Grade***

Allen...................... C........... No Change................................ A............... No Change

Butler.................... F........... No Change................................ A............... No Change

Clark...................... F........... No Change................................ A……………… No Change

Cuyahoga.............. F........... No Change................................ B............... Improved

Franklin................. F........... No Change................................ A……………… No Change

Green.................... C........... No Change................................ A............... No Change

Hamilton................ F........... No Change................................ B……………… No Change

Jefferson............... B........... Improved.................................. C............... No Change

Lake...................... F........... No Change................................ A……………… No Change

Lawrence............... C........... No Change................................ A............... No Change

Lorain.................... B........... Worsened from A...................... A............... No Change

Lucas..................... D........... Worsened from C...................... B............... No Change

Mahoning.............. B........... No Change................................ A............... No Change

Medina.................. B........... No Change................................ A............... No Change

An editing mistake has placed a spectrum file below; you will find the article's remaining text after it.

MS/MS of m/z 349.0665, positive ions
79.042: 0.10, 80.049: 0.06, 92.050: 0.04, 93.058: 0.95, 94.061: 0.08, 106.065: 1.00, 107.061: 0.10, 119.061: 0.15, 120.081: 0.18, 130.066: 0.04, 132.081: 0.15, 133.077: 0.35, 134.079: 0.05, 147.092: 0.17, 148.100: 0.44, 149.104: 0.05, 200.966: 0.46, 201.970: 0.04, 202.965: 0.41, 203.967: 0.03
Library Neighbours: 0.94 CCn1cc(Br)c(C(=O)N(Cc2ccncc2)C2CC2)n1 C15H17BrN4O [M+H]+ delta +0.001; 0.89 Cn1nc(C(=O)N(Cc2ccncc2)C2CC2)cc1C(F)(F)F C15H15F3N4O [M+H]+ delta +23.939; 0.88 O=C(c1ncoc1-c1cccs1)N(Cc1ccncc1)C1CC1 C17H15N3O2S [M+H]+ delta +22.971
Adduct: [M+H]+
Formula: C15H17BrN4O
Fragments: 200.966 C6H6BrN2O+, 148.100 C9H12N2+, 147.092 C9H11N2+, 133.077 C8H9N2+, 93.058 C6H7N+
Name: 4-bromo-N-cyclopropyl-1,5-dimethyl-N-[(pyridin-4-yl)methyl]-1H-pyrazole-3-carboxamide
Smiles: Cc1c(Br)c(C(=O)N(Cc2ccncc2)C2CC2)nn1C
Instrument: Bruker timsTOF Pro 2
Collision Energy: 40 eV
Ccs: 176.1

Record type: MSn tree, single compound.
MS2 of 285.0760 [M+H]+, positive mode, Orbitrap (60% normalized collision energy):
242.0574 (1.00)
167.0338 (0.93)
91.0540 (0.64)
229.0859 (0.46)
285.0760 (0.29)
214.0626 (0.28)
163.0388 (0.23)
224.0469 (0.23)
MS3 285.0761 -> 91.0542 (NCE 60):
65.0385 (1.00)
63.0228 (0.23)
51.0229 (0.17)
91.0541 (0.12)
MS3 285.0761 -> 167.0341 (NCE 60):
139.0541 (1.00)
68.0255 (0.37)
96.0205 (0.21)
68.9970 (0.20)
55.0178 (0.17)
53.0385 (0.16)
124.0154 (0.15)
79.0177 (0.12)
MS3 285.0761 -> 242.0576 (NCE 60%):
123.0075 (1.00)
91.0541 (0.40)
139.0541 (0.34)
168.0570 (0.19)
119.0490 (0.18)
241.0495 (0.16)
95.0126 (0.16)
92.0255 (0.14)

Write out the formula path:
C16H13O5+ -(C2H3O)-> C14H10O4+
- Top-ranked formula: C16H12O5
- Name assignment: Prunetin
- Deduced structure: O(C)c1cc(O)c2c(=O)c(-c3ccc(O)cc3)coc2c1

Montgomery......... D........... Worsened from C...................... B............... No Change

Portage................. A........... No Change................................ A……………… No Change

Preble................... C........... Worsened from B...................... A............... No Change

Stark...................... F........... No Change................................ B............... No Change

Summit.................. B........... Worsened from A...................... B……………..  No Change

Trumbull................ D........... Worsened from C...................... A……………….No Change

 

*Not all counties have grades because not all counties have air pollution monitors.

***Short term particle pollution grades. Annual particle pollution grades can be found with the entire report at www.stateoftheair.org.  All Ohio counties with data, except Cuyahoga, received a passing grade on annual particle pollution.

To see how your community ranks in “State of the Air 2018,” to learn how to protect yourself and your family from air pollution, and to join the fight for healthy air, visit: www.StateOfTheAir.org.

 

Background

The American Lung Association “State of the Air 2018” report uses the most recent quality-assured air pollution data, collected by federal, state and local governments and tribes in 2014, 2015, and 2016. The data comes from official monitors for the two most widespread types of pollution, ozone and particle pollution. The report grades counties, ranking cities and counties based on scores calculated by average number of unhealthy days (for ozone and for short-term particle pollution) and by annual averages (for year-round particle pollution).